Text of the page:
• Factory Team Weights, part numbers vary, AE offers a variety of weights to place throughout the car. The buggy seemed light in testing so having the optional weights on hand wouldn’t hurt.

The Team Associated B6 gets a 2mm aluminum chassis plate with milled pockets to reduce its weight. This also allows you to add weight with items like AE’s screw-in brass plate which you can set under the electronics for more forward weight. Side rails screw in to increase rigidity and also incorporate the adjustable position battery plate that also allows weight bias adjustment. A “waterfall” extends from the transmission and down over to the chassis to brace the rear of the buggy, but also incorporates a pivot ball to allow some chassis flex. The front of the chassis has been kicked up to allow the A-plate to sit under the plate and gives more room to position the steering cranks forward in the buggy.

The suspension is truly a tuner’s dream with seemingly infinite adjustments. Starting up front, a thick carbon tower has a bit wider shock position stance than the B6D and supports AE’s V2 12mm Big Bore shocks with Ti-Ni coated shafts and X-rings seals. Quality Lucas Oils shock oils are even included with the kit. The shocks mate up with gullwing arms and are positioned to give the car better on-power steering. At the end of the arms, thick caster blocks support the adjustable height steering spindle with inset bearings to support the lightweight aluminum wheel axles.

Steel turnbuckles with heavy duty rod ends allow camber adjustments and there are several holes to alter roll adjustments. In the rear, again, thick arms take the abuse of high traction racing and are supported by an aluminum B-block with adjustable inserts. Outside of the arms, the hubs are huge, with large bearings to support the inset universal axle. The hubs can be moved in the arm to adjust wheelbase and the upper camber link holes are inserts that can be flipped for even more roll adjustments. The rear camber link block is machined in aluminum, which is nice to see because it appears to be a high stress point on today’s 1/10 machines. The rear tower, too, is carbon fiber and can be mounted on the front or back of the transmission to move the shock inboard or out to tune with their weight placement.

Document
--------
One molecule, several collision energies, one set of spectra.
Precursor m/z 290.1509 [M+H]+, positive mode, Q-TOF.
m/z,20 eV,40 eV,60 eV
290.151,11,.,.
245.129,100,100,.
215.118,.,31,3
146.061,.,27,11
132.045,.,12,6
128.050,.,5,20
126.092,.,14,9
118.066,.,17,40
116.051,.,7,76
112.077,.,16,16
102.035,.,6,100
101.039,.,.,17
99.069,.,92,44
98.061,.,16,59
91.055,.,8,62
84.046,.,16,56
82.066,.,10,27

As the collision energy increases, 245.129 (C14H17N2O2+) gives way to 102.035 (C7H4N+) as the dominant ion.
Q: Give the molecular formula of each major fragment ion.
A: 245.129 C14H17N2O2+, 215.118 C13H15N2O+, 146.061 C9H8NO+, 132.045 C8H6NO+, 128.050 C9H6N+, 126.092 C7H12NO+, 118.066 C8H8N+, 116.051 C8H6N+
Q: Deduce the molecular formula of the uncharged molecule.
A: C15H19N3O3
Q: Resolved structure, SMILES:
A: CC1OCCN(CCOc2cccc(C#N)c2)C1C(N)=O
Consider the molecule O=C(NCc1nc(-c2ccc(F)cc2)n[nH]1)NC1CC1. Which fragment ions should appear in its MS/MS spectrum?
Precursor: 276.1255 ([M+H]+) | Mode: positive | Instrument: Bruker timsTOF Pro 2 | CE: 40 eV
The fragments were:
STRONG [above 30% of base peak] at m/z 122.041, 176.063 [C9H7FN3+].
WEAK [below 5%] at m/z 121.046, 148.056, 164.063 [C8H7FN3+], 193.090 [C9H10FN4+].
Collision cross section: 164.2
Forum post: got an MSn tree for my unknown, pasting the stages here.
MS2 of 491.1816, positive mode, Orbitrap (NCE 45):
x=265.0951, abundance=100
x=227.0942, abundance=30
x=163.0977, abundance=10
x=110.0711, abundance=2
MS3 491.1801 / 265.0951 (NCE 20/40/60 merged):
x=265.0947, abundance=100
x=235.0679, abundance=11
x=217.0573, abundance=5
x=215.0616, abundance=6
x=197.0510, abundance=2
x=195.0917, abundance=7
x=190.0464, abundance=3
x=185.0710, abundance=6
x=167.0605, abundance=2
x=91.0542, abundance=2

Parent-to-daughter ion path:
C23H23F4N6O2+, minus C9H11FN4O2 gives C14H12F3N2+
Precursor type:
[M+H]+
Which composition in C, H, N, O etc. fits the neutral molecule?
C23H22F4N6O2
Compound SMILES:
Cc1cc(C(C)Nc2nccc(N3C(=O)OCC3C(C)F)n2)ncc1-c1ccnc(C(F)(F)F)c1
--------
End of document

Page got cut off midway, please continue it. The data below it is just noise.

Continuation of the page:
For steering, the twin composite bell cranks are mounted post forward. The cranks and the drag link plate both swing on ball bearings. The servo is a direct link which means no servo saver, which is fine with today’s high strength servos. Aluminum mounts come standard to support the servo.

Now let’s talk transmission. The B6 comes with the laydown transmission, which has proven to be a better choice for high traction surfaces. The B6D comes with a stand-up three gear transmission, which placed the motor farther back for more weight over the rear wheels to gain traction. Inside the B6’s laydown case is a gear differential, which is becoming a standard item on high bite surfaces like turf. The gear diff can be tuned with optional oils to give more consistent power when accelerating and powering through corners. The topshaft is lightweight aluminum for less rotating mass and mates up with a dual pad slipper clutch. The tranny rides on AE’s half metal shield, half rubber shield bearings that offer protection with less drag than a full rubber sealed bearing.